A string of Covid-related incidents further undermined faith in zero-Covid. Here are just a few examples: A bus taking infected patients to a quarantine facility crashed, killing 27 passengers. There has been a spike in suicides committed by those under prolonged quarantine. People were thrown into desperation when under lockdown they were deprived adequate access to food in Shanghai. In Guangzhou, migrant workers broke out from under lockdown. And untold numbers of people fell seriously ill after being locked in their homes with Covid and denied access to medical care at hospitals.
These and many other stories sparked anger, and that anger accumulated. Protests began to emerge early this year but were mostly isolated and more easily contained. Perhaps the most iconic of these was the lone protester hanging a banner over Beijing’s Sitong Bridge just before the 20th Party Congress that criticized the zero-Covid policy and called for change. While it only sparked limited copycat actions throughout China, it encouraged many Chinese international students in the West to follow suit and put up similar banners on their campuses.
Shattered Hopes for Change
A milestone in this whole story was the 20th Party Congress. Since the term limit for the Party Secretary had already been removed in 2018, no one was surprised at Xi extending his rule. The term limit essentially helps reshuffle different factions of the Communist Party to achieve balance and ensure orderly leadership transition.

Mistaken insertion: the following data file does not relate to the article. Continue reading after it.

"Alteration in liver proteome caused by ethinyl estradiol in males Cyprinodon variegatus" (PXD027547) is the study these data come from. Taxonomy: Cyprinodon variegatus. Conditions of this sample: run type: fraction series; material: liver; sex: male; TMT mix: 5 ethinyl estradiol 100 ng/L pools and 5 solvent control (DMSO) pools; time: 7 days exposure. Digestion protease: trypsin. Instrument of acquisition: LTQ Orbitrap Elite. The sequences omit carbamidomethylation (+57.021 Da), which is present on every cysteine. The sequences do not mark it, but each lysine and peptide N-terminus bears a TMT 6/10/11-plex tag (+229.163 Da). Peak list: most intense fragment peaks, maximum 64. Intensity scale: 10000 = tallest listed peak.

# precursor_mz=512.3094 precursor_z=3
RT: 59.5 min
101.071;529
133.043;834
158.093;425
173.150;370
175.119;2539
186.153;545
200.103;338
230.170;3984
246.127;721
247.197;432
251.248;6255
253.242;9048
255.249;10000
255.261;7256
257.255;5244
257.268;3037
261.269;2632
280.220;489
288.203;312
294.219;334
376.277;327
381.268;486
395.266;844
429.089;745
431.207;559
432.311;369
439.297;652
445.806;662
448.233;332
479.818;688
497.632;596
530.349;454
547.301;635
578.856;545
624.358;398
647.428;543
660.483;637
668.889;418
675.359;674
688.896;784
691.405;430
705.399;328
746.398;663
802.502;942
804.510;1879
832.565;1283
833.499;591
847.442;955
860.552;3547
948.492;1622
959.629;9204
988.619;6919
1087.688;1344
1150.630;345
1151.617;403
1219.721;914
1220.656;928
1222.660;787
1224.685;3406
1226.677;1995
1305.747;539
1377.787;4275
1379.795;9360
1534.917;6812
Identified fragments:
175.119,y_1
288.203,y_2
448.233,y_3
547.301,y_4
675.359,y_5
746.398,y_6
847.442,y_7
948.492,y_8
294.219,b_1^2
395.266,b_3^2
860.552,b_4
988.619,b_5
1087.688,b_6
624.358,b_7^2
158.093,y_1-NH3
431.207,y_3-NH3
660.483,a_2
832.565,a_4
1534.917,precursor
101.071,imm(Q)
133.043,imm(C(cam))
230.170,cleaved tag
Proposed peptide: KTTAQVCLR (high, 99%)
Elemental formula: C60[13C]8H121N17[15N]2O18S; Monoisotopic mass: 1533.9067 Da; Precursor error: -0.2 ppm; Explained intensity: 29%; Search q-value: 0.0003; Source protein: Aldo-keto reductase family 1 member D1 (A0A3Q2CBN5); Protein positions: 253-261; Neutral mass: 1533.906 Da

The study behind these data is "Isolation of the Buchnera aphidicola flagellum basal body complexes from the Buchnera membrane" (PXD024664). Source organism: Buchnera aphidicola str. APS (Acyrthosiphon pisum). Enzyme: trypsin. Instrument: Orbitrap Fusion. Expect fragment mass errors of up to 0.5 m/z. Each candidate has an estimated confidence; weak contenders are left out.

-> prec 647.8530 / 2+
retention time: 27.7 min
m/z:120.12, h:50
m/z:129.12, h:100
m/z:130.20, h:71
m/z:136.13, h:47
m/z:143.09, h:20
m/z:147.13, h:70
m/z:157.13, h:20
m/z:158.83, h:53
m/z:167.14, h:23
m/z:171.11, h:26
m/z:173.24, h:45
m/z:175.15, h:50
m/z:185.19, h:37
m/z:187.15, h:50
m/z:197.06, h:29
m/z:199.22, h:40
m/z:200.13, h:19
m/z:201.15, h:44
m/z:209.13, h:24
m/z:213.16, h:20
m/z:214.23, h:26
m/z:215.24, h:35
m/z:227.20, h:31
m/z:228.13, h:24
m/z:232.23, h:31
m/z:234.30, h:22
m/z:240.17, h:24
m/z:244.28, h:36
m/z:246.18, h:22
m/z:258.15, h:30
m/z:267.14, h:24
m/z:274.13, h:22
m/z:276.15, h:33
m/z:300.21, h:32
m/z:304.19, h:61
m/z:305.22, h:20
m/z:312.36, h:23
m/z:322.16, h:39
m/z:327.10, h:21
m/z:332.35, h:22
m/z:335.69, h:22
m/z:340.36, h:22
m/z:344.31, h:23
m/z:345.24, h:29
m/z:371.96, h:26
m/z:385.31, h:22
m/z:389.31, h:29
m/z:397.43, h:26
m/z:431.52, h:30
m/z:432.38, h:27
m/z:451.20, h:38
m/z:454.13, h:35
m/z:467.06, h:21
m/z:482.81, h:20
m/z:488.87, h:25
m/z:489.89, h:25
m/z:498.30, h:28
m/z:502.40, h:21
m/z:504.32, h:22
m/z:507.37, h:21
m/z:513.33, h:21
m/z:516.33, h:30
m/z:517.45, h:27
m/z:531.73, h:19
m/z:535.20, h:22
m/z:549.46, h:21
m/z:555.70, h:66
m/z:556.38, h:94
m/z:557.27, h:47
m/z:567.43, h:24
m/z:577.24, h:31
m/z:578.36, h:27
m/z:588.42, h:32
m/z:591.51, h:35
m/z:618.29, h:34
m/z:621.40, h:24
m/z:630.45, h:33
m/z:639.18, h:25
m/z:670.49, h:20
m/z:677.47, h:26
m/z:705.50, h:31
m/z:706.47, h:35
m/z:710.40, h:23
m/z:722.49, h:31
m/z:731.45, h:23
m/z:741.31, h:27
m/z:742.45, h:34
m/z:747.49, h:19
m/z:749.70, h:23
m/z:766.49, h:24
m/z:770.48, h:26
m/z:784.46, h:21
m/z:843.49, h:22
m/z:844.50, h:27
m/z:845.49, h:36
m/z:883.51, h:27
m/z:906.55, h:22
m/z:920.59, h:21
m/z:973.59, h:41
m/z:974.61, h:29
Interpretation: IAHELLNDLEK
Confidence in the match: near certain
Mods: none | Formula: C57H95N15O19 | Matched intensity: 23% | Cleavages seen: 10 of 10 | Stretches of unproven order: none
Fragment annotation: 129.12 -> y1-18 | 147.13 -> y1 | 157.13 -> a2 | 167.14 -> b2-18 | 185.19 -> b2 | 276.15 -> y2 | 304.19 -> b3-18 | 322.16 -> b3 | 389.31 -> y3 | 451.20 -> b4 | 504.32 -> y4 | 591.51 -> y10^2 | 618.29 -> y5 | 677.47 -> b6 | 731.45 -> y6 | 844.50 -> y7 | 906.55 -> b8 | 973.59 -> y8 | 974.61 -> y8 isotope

Nevertheless, the maximum term limit cultivates hope that every ten years someone new will assume power and do things differently. Even this modest hope–which usually turns out to be an illusion that quickly turns into disappointment–was shattered.
People feel they are stuck with the same political system for the foreseeable future. Any lingering hope in the self-renewal and self-adjustment of the political system is no more.
Loss of hope in government reform developed at the very same time that people’s economic prospects turned bleak. After rebounding in 2021, China’s economic growth has slowed down. Some local governments, already losing revenues, are struggling to pay for mass Covid testing. The economic pain is keenly felt by workers, especially informal workers, whose livelihood and employment are most susceptible to lockdowns.
For young people, youth unemployment rate has hit a record high in recent months, reaching almost 20 percent among those between 16 and 24 years of age, while new college graduates face a dire employment situation. Record numbers are entering into the labor market each year at the very same time that jobs are shrinking, with China’s leading tech companies laying off their employees rather than hiring. This precarity has stoked anxiety and anger among young professionals and workers.
Some people have hoped for a relaxation of zero-Covid after Xi secured the leadership at the 20th Party Congress. The government sowed that illusion when it issued a new 20-point guideline that eased restrictions but fell short of implementing a new direction.
A few local governments, such as Hebei province’s capital, Shijiazhuang, went further, lifting testing requirements and removing free testing. But many residents opposed this, and under pressure the local government reversed course and reinstated free testing. And now, with an upsurge of cases reaching its highest ever of over 30,000 a day, the government has reverted back to lockdowns to contain Covid throughout the country.
As a result, people are losing faith in the government’s ability to change, doubt the effectiveness and rationality of its zero-Covid policy, and are reluctant to tolerate the sacrifices it imposes on them. They are also troubled by what appears to be an arbitrary and irrational implementation of the policy.